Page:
It's been a brutal summer for science fiction movies, especially the outer space adventures that typically enjoy healthy support at the box office no matter how uninspired they are. Tom Cruise's career may never recover from Oblivion, and Will Smith's recent commitment to several "safe" sequels over the next few years may have something to do with the embarrassing failure of After Earth. Elysium deserves a bigger audience than either of those films. But this second feature from South African writer-director Neill Blomkamp, who burst onto the scene four years ago with the widely admired and Oscar-nominated District 9, allows its sharp social satire to be buried by an avalanche of action-movie cliches. There's an interesting film in there somewhere, but it's held at bay by endless fistfights and gun battles seemingly determined to subdue the more thoughtful movie within. Spoiler alert: The action movie wins.
Elysium's basic premise is a sci-fi natural. The year is 2154, and a polluted and overpopulated Los Angeles resembles present-day Mexico City (where the film's earthbound landscapes were shot). The ultra-wealthy have abandoned Earth for a space station called Elysium that's 19 minutes away by space shuttle and looks like a luxury car hood ornament when viewed from below. The rich folks on Elysium enjoy comfortable McMansions and proprietary technology, including tanning beds that instantly heal whatever ails them, from gunshot wounds to leukemia, through "re-atomization." The sad-sack denizens of Earth work in filthy and dangerous factories that service the 1 percent in the sky. Who will lead an uprising of the people?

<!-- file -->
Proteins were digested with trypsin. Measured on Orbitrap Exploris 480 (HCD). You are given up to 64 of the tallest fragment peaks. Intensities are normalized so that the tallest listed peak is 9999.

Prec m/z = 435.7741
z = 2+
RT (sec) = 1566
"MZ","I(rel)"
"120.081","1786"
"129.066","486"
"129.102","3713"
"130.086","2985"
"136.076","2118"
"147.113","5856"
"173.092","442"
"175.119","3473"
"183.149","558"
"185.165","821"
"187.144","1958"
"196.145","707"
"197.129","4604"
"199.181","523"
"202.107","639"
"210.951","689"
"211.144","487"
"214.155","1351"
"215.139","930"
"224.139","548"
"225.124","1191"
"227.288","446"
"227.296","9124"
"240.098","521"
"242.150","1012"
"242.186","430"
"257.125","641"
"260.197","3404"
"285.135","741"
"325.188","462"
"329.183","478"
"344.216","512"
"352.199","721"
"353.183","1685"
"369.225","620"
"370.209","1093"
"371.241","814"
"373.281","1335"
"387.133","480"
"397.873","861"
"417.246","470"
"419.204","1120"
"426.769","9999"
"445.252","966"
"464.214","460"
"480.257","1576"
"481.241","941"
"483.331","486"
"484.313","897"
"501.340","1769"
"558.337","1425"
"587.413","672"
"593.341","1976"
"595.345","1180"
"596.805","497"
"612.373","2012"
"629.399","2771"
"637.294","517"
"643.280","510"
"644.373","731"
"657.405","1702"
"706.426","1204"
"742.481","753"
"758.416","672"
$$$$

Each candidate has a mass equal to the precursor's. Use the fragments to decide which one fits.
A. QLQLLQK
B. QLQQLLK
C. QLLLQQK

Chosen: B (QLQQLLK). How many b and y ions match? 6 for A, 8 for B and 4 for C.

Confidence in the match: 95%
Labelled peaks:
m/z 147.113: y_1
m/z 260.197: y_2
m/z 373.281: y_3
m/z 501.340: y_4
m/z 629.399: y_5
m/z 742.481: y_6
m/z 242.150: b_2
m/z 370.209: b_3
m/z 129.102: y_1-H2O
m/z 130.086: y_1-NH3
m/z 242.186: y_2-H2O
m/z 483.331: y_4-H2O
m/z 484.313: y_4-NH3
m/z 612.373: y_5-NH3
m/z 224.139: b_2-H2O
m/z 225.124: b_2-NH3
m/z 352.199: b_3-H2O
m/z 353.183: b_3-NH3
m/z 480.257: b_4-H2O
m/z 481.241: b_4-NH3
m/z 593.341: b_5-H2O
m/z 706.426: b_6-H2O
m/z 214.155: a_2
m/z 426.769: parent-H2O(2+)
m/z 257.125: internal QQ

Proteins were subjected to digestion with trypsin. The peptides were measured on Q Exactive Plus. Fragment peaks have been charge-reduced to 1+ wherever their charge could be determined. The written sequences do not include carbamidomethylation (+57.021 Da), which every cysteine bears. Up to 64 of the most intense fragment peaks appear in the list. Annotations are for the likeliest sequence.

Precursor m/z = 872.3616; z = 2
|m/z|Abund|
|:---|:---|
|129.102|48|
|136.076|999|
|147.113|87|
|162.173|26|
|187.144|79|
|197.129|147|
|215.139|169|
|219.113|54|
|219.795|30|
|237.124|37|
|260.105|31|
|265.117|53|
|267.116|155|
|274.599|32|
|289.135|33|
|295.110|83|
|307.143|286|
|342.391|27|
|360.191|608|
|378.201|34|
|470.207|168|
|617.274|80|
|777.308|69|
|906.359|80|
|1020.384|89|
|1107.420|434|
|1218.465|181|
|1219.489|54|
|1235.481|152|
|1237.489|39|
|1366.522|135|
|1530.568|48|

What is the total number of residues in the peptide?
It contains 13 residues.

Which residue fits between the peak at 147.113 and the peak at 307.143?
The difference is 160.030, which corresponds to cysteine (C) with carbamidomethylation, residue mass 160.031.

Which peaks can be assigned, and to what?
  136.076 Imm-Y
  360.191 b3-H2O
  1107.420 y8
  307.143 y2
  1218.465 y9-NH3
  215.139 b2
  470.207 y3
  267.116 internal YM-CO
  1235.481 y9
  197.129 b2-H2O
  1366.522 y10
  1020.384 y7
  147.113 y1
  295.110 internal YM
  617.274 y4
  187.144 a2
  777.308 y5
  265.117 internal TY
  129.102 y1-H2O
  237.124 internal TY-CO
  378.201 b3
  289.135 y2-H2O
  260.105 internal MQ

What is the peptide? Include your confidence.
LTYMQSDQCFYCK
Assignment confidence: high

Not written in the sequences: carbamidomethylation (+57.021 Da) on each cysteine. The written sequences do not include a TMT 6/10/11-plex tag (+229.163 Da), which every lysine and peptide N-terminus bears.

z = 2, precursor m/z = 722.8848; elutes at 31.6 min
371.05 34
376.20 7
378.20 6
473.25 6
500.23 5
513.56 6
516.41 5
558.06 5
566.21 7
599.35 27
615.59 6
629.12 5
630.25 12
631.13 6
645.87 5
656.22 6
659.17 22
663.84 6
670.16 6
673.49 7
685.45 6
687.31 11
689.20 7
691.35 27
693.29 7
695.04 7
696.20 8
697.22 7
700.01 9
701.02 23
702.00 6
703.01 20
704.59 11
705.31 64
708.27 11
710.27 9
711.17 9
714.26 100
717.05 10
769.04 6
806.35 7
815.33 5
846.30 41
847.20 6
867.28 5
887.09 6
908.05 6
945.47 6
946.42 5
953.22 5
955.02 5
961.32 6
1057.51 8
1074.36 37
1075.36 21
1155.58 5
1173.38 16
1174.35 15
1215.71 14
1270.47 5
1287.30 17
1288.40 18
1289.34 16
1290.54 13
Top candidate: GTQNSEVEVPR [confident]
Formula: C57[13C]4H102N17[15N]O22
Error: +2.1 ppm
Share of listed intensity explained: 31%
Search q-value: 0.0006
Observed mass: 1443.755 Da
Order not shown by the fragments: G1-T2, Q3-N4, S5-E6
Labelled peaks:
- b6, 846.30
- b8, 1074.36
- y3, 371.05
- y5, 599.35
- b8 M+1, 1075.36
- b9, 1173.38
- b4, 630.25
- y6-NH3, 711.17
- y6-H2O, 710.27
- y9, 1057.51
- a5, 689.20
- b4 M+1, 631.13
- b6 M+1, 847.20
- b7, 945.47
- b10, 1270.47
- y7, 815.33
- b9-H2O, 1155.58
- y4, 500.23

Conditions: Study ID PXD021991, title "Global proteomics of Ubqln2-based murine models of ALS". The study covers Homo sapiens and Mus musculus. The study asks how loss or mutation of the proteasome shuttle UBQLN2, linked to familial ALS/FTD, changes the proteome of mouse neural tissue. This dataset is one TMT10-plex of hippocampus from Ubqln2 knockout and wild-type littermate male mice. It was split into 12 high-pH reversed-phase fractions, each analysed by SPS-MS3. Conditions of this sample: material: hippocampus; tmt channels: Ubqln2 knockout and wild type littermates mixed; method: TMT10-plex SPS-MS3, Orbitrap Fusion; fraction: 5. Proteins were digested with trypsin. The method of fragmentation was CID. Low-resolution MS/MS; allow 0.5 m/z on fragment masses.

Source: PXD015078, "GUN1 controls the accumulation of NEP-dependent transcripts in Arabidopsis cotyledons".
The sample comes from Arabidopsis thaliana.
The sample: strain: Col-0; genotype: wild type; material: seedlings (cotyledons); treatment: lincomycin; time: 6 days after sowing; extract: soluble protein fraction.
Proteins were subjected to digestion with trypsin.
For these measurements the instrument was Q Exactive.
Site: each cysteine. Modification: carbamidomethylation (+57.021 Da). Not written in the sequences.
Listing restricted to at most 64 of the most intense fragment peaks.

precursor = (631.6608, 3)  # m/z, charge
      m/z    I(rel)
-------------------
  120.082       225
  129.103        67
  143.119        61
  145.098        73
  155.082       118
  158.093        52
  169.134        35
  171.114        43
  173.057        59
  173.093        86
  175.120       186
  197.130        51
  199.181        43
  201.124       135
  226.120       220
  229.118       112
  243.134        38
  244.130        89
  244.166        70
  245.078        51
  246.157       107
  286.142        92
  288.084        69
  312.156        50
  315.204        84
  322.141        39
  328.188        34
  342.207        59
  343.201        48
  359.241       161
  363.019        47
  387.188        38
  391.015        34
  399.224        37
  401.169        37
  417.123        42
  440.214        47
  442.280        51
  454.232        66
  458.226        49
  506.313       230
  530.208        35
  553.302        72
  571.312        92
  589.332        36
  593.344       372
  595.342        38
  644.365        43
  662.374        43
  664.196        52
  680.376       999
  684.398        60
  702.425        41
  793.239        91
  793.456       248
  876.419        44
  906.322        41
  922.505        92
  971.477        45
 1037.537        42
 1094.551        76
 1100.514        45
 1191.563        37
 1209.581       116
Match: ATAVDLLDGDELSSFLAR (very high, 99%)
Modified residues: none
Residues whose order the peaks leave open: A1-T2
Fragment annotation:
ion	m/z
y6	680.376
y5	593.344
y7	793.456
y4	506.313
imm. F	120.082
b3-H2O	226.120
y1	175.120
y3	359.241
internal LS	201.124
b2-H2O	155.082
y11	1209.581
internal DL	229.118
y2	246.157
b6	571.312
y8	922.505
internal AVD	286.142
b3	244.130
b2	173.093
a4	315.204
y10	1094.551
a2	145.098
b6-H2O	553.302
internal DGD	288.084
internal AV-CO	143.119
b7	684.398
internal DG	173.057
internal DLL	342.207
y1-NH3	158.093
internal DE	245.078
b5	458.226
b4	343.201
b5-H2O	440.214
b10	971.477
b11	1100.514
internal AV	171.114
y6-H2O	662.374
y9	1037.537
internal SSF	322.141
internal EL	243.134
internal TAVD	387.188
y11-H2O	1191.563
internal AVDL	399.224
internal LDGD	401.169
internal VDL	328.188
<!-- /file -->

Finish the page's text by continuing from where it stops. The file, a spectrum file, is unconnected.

When factory worker Max DeCosta (Matt Damon) suffers a terrible industrial accident, he must find his way to Elysium for treatment or die trying, which takes us directly to the fistfights and gun battles. While he's up there, he may be able to save all humanity. The movie's villains are exactly what they should be: conscience-free corporate CEOs who'll do anything to protect their financial interests. Jodie Foster (sporting an odd but somehow effective accent) and William Fichter (the outlaw Butch Cavendish in recent flop The Lone Ranger) play bad guys to the hilt, intentionally chewing the space-bound scenery for maximum entertainment value. But the newly muscle-bound Damon seems to take the movie much too seriously to succeed as an old-school action hero.
Elysium avoids the technology-driven fetish for mass destruction of people and cities that has characterized so many blockbusters this year, instead using a potent mix of digital and in-camera special effects to create engaging worlds in admirable service of its story. The movie's similarly soft-pedaled politics might have carried it over the top. One day, the obviously talented Blomkamp will get the alchemy just right and deliver a sci-fi classic, probably set in some wondrous and previously unimagined world. He should probably start by leaving all the mindless gunplay back on Earth where it apparently belongs. — KEN KORMAN